The Walking Med: Zombies and the Medical Image by Lorenzo ServitjeThe Walking Med: Zombies and the Medical Image by Lorenzo Servitje

The Walking Med: Zombies and the Medical Image

EditorLorenzo Servitje, Sherryl VintForeword bySteven C. Schlozman

Paperback | November 15, 2016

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The zombie craze has infected popular culture with the intensity of a viral outbreak, propagating itself through text, television, film, video games, and many other forms of media. As a metaphor, zombies may represent political notions, such as the return of the repressed violence of colonialism, or the embodiment of a culture obsessed with consumerism. Increasingly, they are understood and depicted as a medicalized phenomenon: creatures transformed by disease into a threatening vector of contagion.

The Walking Med brings together scholars from across the disciplines of cultural studies, medical education, medical anthropology, and art history to explore what new meanings the zombie might convey in this context. These scholars consider a range of forms—from comics disseminated by the Centers for Disease Control and Prevention to graphic novels and television shows such as The Walking Dead—to show how interrogations of the zombie metaphor can reveal new perspectives within the medical humanities.

An unprecedented forum for dialogue between cultural studies of zombies and graphic medicine, The Walking Med is an invaluable contribution to both areas of study, as well as a potent commentary on one of popular culture’s most invasive and haunting figures.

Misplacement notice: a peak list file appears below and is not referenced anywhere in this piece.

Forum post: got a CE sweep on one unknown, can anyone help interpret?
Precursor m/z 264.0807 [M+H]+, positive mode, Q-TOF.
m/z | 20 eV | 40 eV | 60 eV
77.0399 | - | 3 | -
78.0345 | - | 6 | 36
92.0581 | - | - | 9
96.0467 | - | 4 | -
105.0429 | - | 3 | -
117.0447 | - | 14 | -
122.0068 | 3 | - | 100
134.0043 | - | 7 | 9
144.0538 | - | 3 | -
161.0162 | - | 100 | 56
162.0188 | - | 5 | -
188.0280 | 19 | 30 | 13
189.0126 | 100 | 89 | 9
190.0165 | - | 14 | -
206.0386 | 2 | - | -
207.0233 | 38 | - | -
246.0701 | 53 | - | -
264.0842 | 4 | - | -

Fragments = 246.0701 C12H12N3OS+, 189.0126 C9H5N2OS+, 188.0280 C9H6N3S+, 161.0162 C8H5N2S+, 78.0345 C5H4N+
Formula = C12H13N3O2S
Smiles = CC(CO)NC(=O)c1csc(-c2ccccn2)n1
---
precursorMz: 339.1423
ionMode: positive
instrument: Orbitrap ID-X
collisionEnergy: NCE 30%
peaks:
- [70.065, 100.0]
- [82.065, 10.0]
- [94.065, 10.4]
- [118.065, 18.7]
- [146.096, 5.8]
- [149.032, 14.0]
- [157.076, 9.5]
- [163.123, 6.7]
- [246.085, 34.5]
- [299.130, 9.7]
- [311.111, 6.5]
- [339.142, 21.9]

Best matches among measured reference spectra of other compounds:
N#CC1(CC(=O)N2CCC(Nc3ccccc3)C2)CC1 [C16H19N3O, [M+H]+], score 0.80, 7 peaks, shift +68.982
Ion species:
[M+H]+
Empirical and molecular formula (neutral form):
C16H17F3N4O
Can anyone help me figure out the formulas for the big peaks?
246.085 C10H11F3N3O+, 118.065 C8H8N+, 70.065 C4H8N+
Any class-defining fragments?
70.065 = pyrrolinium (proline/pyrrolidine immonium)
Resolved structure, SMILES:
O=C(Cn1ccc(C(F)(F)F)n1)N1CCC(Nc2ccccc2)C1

In addition to the editors, the contributors are Tully Barnett, Gerry Canavan, Daniel George, Michael Green, Ben Kooyman, Sarah Juliet Lauro, Juliet McMullin, Kari Nixon, Steven Schlozman, Dan Smith, and Darryl Wilkinson.

Lorenzo Servitje is a Ph.D. candidate in English at the University of California, Riverside, and the coeditor of Endemic: Essays in Contagion Theory.Sherryl Vint is Professor and Director of the Speculative Fiction and Cultures of Science program at the University of California, Riverside, editor of Science Fiction and Cultural Theory:...
Title:The Walking Med: Zombies and the Medical ImageFormat:PaperbackDimensions:264 pages, 9.02 × 6.05 × 0.67 inPublished:November 15, 2016Publisher:Penn State University PressLanguage:English

The following ISBNs are associated with this title:

ISBN - 10:0271077123

ISBN - 13:9780271077123


Table of Contents

Table of Contents


Steve Schlozman


Lorenzo Servitje and Sherryl Vint


Lorenzo Servitje

Diagnosing Zombie Culture

1. Don’t Point that Gun at My Mum: Geriatric Zombies

Gerry Canavan

2. Viral Virulence, Postmodern Zombies, and the American Healthcare Enterprise in the Antibiotic Age

Kari Nixon

3. “The Cure Has Killed Us All”: Dramatizing Medical Ethics through Zombie and Period Fiction Tropes in The New Deadwardians

Tully Barnet and Ben Kooyman

Reading the Zombie Metaphor

4. The Walking Med: Zombies, Comics, and Medical Education

Michael Green, Daniel George, and Darryl Wilkinson

5. Zombie Toxins: Abjection and Cancer’s chemicals

Juliet McMullin

6. Administering the Crisis: Zombies and Public Health in the 28 Days Later Comic Series

Sherryl Vint

Visualizing Medical Zombies

7. Blurred Lines and Human Objects: The Zombie Art of George Pfau

Sarah Juliet Lauro

8. Open Up a Few Zombie Brains: Objectivity, Medical Visuality, Brain Imaging in The Zombie Autopsies

Lorenzo Servitje

9. The Anorexic as Zombie Witness: Illness and Recovery in Katie Green’s Lighter Than My Shadow

Dan Smith

Editorial Reviews

“The Walking Med shows, in no uncertain way, the power of interdisciplinary inquiry at the intersection of medical humanities, visual culture, and monster studies. This highly innovative and original collection illustrates how contemporary zombie narratives and images help us think of crises and opportunities in medicine and health care systems. As a whole, The Walking Med convincingly argues that zombies are powerful and necessary symbols of medicine and its politics.”—Marina Levina, coeditor of Monster Culture in the 21st Century: A Reader